Gallery curates creativity and conversation Bleeding Heart Art Space blends art and faith

Light streams through the windows of Bleeding Heart Art Space on 118 Avenue. Its bright interior fulfills the founders’ intent that there be a community gathering place for the arts, and by extension, for social dialogue.

“One thing that art does really well is give a voice to people who may not have a voice, and to issues that may not have a voice,” said Dave Von Bieker, Bleeding Heart’s artistic director.

He’s curated shows at the small but welcoming gallery for two years in a volunteer capacity. St. Faith Anglican Church, which oversees its operation, recently hired him to continue that role. Since 2014, the gallery has been a venue for Edmonton art, poetry readings, small concerts and more recently, for freelancers seeking studio space.

“The church should be a common space where people can express what their spirit has to say,” explained Rev. Canon Travis Enright from St. Faith’s parish. “It should allow them a voice and the freedom to express that voice.”

The idea for an art space started with Urban Bridge, an Edmonton church to which Von Bieker belonged. The congregation wanted to explore connections between the arts and faith-based communities.

Since that church closed its doors, Bleeding Heart has been taken up by St. Faith, located nearby on 93 Street. As arts chaplain, Von Bieker manages venues at both the parish and the gallery.

St. Faith’s wood-walled sanctuary can seat well over 200 people, making it one of the largest concert spaces in the Alberta Avenue area. Across the street, the gallery offers a community space, an art space and a sacred space. A recent installation by Brandon Atkinson, a Cree artist from Alberta Avenue, generated comments expressing the spiritual and sacred feeling his works evoke.

“Community is inherently a sacred act. When we’re at our best, community, art and the sacred happen all at once,” said Von Bieker, noting that while the spiritual element isn’t an explicit goal at the gallery, it happens organically. “It is something we’re intentional about. There’s an implied spiritual role.”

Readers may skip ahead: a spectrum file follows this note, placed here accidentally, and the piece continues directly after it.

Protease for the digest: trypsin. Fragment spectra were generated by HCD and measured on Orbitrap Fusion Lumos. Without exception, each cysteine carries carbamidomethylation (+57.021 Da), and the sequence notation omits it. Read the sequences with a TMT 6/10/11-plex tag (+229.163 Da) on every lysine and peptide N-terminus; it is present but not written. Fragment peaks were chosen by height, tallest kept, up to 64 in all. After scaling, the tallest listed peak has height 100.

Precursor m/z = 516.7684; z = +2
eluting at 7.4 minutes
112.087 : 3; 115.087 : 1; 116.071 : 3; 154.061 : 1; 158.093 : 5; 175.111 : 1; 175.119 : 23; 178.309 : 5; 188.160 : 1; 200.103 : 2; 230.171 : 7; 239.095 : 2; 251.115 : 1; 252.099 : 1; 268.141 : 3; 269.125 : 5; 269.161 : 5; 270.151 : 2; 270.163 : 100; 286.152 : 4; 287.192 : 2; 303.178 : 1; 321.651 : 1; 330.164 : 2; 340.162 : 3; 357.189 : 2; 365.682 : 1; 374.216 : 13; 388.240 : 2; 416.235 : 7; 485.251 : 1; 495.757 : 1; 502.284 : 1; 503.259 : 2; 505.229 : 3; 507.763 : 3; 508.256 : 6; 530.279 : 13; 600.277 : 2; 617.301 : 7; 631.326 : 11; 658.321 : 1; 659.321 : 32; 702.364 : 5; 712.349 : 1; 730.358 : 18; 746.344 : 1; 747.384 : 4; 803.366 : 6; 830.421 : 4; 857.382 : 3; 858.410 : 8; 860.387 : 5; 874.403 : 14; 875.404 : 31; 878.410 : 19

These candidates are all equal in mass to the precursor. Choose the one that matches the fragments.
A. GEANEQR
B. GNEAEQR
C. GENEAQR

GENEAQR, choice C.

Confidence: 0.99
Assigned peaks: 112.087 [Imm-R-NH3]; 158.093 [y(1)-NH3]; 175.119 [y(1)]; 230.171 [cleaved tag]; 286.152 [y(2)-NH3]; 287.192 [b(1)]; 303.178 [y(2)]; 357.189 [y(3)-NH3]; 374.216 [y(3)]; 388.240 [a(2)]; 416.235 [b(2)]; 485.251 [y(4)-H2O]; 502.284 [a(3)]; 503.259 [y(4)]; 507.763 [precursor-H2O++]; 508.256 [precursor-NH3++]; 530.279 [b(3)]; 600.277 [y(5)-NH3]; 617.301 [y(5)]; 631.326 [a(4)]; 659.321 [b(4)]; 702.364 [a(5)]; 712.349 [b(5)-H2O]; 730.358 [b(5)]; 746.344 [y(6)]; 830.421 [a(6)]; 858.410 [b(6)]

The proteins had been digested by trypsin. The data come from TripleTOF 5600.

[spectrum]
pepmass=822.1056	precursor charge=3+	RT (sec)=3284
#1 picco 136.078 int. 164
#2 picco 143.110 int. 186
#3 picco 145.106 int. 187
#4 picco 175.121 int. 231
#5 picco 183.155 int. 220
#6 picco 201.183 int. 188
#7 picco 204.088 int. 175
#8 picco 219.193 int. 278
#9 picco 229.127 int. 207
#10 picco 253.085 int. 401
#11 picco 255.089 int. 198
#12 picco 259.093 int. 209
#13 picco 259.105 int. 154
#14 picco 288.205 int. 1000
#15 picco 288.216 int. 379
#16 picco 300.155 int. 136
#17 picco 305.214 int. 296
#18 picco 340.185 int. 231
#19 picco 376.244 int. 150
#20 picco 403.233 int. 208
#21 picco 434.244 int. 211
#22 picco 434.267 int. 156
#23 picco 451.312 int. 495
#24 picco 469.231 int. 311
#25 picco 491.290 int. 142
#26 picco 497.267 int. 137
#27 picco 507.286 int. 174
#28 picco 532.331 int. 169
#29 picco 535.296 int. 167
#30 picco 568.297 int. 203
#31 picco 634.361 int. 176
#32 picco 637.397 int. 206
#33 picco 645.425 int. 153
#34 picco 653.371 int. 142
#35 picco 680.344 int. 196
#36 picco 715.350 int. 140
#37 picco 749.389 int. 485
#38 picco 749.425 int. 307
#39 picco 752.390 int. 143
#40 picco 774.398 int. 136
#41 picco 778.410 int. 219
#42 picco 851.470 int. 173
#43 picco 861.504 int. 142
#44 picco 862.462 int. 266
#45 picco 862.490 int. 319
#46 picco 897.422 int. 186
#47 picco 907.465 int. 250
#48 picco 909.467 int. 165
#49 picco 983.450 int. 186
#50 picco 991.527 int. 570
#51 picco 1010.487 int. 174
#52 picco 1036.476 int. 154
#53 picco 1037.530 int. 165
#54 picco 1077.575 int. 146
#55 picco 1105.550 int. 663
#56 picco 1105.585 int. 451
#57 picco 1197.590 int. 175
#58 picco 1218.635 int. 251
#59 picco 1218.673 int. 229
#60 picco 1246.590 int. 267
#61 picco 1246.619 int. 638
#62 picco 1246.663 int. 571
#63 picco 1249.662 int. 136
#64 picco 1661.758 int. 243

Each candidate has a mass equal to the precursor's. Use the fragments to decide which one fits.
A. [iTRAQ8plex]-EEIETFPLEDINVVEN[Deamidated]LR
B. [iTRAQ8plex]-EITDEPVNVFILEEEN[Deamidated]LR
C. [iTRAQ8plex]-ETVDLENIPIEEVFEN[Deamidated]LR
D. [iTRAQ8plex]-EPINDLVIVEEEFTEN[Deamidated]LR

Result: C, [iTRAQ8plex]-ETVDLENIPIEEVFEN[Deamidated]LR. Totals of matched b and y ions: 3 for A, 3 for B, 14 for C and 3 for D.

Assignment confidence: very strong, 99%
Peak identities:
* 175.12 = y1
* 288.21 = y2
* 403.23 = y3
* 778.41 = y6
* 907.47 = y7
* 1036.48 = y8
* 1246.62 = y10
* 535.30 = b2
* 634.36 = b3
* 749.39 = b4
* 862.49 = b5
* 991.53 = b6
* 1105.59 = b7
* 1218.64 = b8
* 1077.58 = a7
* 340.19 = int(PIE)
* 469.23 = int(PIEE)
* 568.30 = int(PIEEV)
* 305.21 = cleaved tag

Bleeding Heart is one of three ministries at St. Faith, along with poverty reduction and reconciliation with First Nations people. Last year, the gallery was involved with the REDress Project, a nationally shown installation by a Winnipeg Métis artist.  

“It’s part of our call to Alberta Avenue,” said Enright. “There has to be opportunities for people to find a way to express life, breathe and hope. The Bleeding Heart Space is a demonstration of that, how to be a reconciliation voice.”

Gallery programming emphasizes group showings, guest curators and emerging artists, as well as social justice and liturgical themes. Open Walls Two, showcasing local art and artists, runs through to the end of November. In December, Carly Greene, an Edmonton sculptor, will be exploring the idea of shelter. Summer projects are also in the works to include the healing power of stories and a retreat for faith-based artists.

Bleeding Heart’s funding has been largely through private donations, and Von Bieker is exploring government grants. Rent and artist fees are their biggest expense, and hours are limited by volunteer availability.

“We’re always looking for volunteers to host shows or help with special events,” said Von Bieker.


Bleeding Heart Art Space

Open Saturdays

11 am-3 pm

9132 118 Avenue

bleedingheartart.space

Kate Wilson

Kate took up the reporter's pad and pen while living in northern Alberta. The writing bug stuck, and the next 20 years were spent covering everything from local politics to community happenings. She lives in Alberta Avenue with her daughter.

Leave a Reply

Your email address will not be published. Required fields are marked *